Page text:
Journey to the Center of Dave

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Warner Bros.

Brendan Fraser as Professor Trevor Anderson in Journey to the Center of the Earth.

Fanboys and genre mavens have been well attended to in this summer movie season, which was launched with Jon Favreau's Iron Man on May 2 and is likely to reach a climax next week with the Batman sequel The Dark Knight. Today they're lining up for Hellboy II: The Golden Army. Many in this prime demographic — 14- to 24-year-old males — have already seen Guillermo del Toro's funny freak show at one of the Thursday midnight screenings that have become obligatory for action films.

Still, that leaves a big chunk of audience: pre-teens and their parents. Now that they've had a chance to catch up with Kung Fu Panda and WALL-E, they get two PG-rated, live-action fantasies this weekend: Journey to the Center of the Earth 3D and the Eddie Murphy comedy Meet Dave.

In certain respects, they are the same movie: the adventures of fairly decent folks who literally fall into an alien world. Journey, starring Brendan Fraser, is based on the 1864 Jules Verne novel about a scientist and his accomplices who encounter a prehistoric world 4,000 miles below the Earth's surface. In Meet Dave, the travelers are extraterrestrials who have landed on Earth in search of a water supply for their parched home planet.

Just from this sketch and the stars' names, you should know if you want to see these movies or avoid them at all cost.

Stuff Jumping Out at You

The Verne story has been cinematized a dozen or more times, including a TV movie earlier this year with Rick Schroder and Peter Fonda. The one in theaters today, directed by Eric Brevig and written by Michael Weiss, Jennifer Flackett and Mark Levin, sticks pretty closely to the plot: Professor Trevor Anderson (Fraser) finds a runic inscription of an underground route inside a volcano and, with his nephew Sean (Josh Hutcherson) and an Icelandic guide (Anna Briem), locates an underworld Eden and all manner of exotic animals. And, just as in the Verne, they end up in Sicily.

It's basically a three-person saga, led by Fraser, the easygoing, Toronto-educated star of the Mummy movies; his reassuring blandness is the very definition of the word Canadian. Hutcherson, who was Will Ferrell's son in Kicking and Screaming and the older brother in Favreau's Zathura, survives the early part of the film, where he's obliged to be restless and annoying, and emerges as an acceptable young hero. The film gets a big boost from Briem, a young Icelandic actress who is both angel-cool and sorceress-hot. (She's for the target kids' older brothers.) Her role is a rare one for this sort of film: a woman as resourceful as the males, but with no agenda to humiliate them.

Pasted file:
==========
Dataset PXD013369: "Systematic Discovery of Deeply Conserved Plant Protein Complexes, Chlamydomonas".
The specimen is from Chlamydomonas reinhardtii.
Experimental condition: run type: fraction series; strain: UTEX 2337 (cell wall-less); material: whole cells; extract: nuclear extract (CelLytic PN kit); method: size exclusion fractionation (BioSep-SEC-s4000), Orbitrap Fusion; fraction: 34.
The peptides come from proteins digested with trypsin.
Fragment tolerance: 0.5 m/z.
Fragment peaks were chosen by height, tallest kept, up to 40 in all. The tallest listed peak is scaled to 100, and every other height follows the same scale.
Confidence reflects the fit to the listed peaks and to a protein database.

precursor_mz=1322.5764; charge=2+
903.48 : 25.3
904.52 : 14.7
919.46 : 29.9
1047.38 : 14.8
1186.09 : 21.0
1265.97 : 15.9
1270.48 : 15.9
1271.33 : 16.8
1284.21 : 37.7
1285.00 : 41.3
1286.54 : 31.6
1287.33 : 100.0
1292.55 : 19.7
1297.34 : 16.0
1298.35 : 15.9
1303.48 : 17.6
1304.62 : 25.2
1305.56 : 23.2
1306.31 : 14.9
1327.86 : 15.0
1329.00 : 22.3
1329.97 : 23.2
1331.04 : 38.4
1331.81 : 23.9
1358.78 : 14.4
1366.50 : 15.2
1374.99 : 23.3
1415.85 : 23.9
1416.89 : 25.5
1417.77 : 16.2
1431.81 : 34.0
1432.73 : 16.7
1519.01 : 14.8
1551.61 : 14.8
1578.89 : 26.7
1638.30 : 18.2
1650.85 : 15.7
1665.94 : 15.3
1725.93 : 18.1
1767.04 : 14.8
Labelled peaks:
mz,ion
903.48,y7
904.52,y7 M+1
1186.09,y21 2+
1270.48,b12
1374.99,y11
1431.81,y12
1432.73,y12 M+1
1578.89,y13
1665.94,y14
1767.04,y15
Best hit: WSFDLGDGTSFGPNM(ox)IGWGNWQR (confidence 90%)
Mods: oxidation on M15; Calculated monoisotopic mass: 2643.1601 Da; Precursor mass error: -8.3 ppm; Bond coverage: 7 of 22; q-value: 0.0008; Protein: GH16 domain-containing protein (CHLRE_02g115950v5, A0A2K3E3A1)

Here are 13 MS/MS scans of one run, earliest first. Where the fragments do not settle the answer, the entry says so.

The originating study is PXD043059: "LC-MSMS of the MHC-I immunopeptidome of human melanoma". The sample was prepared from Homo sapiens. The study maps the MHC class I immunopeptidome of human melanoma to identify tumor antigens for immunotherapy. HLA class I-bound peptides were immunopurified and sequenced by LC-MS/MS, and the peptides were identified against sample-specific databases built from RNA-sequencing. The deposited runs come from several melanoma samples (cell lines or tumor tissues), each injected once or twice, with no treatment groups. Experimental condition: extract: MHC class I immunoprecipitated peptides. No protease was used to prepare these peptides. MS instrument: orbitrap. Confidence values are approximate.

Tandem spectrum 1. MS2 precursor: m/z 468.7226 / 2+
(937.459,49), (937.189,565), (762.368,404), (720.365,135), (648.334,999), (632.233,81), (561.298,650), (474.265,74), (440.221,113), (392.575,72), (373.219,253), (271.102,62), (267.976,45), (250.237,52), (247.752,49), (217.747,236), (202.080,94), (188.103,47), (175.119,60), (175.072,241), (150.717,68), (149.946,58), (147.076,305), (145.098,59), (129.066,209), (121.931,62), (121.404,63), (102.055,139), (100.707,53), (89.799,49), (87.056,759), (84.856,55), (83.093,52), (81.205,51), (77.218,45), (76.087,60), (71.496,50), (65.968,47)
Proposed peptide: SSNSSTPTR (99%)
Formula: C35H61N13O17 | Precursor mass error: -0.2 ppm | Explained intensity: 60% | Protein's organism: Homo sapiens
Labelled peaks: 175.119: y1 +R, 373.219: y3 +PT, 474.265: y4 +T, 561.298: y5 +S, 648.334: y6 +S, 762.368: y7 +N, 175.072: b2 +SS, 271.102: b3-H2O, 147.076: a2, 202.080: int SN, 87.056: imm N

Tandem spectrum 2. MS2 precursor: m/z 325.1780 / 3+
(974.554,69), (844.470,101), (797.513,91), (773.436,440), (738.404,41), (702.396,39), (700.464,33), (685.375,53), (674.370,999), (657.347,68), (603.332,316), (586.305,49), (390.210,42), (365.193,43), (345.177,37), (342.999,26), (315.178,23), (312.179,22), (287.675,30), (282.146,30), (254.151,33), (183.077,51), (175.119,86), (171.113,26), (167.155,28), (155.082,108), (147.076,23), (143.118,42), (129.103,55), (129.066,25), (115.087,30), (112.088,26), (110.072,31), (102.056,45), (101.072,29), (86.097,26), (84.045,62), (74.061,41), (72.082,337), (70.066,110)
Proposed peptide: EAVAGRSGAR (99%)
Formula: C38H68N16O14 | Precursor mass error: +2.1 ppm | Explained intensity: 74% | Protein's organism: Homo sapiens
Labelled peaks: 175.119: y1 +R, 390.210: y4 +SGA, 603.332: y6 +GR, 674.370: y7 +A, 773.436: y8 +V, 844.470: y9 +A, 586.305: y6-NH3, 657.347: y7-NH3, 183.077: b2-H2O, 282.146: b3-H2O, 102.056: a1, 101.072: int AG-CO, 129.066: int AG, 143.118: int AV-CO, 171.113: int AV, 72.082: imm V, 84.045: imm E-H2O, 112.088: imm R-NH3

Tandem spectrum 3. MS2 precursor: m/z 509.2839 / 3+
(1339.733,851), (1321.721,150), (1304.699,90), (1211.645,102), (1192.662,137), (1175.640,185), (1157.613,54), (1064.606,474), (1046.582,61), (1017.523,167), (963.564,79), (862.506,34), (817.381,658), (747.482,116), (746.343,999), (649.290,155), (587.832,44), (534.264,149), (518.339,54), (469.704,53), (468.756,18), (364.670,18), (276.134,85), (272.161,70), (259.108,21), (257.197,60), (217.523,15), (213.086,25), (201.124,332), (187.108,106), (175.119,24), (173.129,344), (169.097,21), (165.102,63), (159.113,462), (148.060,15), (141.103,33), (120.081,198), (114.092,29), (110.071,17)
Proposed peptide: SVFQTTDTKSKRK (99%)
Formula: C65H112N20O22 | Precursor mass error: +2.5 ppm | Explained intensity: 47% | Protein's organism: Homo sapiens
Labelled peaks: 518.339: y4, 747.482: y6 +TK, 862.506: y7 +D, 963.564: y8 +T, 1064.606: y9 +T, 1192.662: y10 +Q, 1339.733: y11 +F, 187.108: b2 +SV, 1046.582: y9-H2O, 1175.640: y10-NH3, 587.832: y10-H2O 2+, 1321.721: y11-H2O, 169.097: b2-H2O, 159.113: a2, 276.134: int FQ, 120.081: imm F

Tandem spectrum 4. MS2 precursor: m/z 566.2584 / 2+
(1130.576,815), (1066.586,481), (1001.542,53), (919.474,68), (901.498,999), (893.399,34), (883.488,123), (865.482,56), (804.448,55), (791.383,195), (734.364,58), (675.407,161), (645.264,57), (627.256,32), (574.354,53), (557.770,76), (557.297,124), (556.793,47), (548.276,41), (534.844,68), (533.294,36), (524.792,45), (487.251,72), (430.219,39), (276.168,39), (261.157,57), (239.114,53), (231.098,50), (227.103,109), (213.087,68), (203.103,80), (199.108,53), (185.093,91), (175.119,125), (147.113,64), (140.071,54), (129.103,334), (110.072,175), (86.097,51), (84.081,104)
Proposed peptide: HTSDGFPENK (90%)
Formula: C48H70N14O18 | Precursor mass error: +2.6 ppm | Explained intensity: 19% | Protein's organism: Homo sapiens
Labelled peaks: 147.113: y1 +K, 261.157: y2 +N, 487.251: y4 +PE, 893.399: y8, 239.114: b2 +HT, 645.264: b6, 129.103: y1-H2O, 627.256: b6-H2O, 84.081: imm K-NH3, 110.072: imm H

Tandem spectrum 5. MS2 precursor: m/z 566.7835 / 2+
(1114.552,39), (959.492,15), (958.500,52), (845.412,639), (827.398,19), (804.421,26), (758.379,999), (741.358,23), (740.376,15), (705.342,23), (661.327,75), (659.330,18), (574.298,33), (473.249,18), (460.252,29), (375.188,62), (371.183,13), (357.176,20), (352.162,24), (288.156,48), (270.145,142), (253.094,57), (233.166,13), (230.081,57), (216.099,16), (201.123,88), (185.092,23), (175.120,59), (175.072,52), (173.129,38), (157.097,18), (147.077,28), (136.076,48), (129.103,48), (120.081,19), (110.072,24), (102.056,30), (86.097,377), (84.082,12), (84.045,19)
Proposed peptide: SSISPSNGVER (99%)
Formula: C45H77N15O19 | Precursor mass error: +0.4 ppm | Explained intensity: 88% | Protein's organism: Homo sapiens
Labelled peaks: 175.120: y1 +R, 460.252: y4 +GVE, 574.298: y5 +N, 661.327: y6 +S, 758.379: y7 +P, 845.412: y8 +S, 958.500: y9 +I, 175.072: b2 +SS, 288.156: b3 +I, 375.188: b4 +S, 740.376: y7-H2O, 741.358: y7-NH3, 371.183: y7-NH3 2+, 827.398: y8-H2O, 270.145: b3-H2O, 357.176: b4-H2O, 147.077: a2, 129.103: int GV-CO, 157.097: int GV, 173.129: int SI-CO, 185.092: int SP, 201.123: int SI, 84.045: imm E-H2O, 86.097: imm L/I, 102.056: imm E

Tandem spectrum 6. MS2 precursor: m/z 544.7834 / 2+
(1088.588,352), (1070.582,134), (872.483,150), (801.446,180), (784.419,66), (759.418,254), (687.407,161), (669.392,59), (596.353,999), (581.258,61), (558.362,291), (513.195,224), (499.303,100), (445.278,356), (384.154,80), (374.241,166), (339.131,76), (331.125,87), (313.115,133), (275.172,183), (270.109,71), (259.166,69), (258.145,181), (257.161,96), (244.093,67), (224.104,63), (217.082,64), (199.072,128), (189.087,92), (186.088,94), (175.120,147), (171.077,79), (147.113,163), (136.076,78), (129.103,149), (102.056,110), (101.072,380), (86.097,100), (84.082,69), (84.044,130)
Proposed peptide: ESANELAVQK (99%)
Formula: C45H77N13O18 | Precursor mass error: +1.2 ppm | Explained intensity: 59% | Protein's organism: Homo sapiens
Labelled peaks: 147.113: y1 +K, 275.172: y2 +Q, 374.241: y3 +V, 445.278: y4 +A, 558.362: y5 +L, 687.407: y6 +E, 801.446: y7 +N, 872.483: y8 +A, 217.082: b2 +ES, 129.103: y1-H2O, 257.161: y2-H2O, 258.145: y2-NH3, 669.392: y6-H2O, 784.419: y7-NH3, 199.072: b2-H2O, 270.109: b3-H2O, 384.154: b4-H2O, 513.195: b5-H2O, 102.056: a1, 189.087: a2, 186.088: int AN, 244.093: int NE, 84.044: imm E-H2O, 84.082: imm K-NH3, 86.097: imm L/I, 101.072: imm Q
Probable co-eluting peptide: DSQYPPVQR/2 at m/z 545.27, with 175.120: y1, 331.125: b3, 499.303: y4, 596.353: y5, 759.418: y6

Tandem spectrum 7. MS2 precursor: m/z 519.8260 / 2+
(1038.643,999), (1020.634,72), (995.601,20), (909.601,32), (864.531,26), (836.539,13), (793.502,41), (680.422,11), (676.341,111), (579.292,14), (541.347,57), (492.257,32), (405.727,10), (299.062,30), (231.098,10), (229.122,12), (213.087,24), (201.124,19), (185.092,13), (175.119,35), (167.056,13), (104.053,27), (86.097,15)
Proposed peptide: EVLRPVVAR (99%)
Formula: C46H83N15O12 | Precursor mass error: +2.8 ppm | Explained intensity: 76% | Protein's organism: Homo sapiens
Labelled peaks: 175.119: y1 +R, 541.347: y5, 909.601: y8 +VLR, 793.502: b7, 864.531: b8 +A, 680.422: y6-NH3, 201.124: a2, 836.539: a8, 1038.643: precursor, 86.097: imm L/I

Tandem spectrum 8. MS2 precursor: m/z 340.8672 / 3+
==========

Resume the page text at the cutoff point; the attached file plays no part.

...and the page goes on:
But neither the acting nor the story matters much here; the movie is simply the sum of its 3D effects. In recent years some upscale films, notably Robert Zemeckis' Polar Express and Beowulf, have been available in 3D. Yet for a viewer to put on those glasses, still as cumbersome a visual appliance as they were in the '50s, is to surrender to cheesiness. (I tell moviemakers who want to work in the format: get back to me when you invent 3D without specs.)

So Journey, which is emotionally sedate but determined to offer the full 3D experience, finds every excuse to send stuff jumping out at you: yoyos, rocks, dinosaur drool, the works. When Trevor spits water into the sink, you're the sink. The movie falls short only of theme-park 3D attractions, like Walt Disney World's "Honey, I Blew Up the Kids," where you get spritzed at the end. Journey also has a runaway-tram ride that will remind you of the one in Indiana Jones and the Temple of Doom, but which I'd like to think is a tribute to the roller-coaster ride in the 1953 movie This Is Cinerama (another gimmick process that premiered in the middle of the original, short-lived 3D craze).

The picture is multidimensional, all right, but not always visually persuasive. In a simple scene, say, where people talk in the foreground with shrubbery behind them, the background seems like a process shot even when it isn't; the two planes don't blend to form a plausible movie reality. The process works niftily, though, in a scene where Sean must get across a bottomless chasm by climbing from one suspended stepping stone to the next. Sometimes a gust of wind blows a stone upside down, and he must hang on, as shards of the rock break off and fall into the camera. If, at this moment, the child next to you grabs your arm and hollers "Duck!", the movie will have been worth the ticket price.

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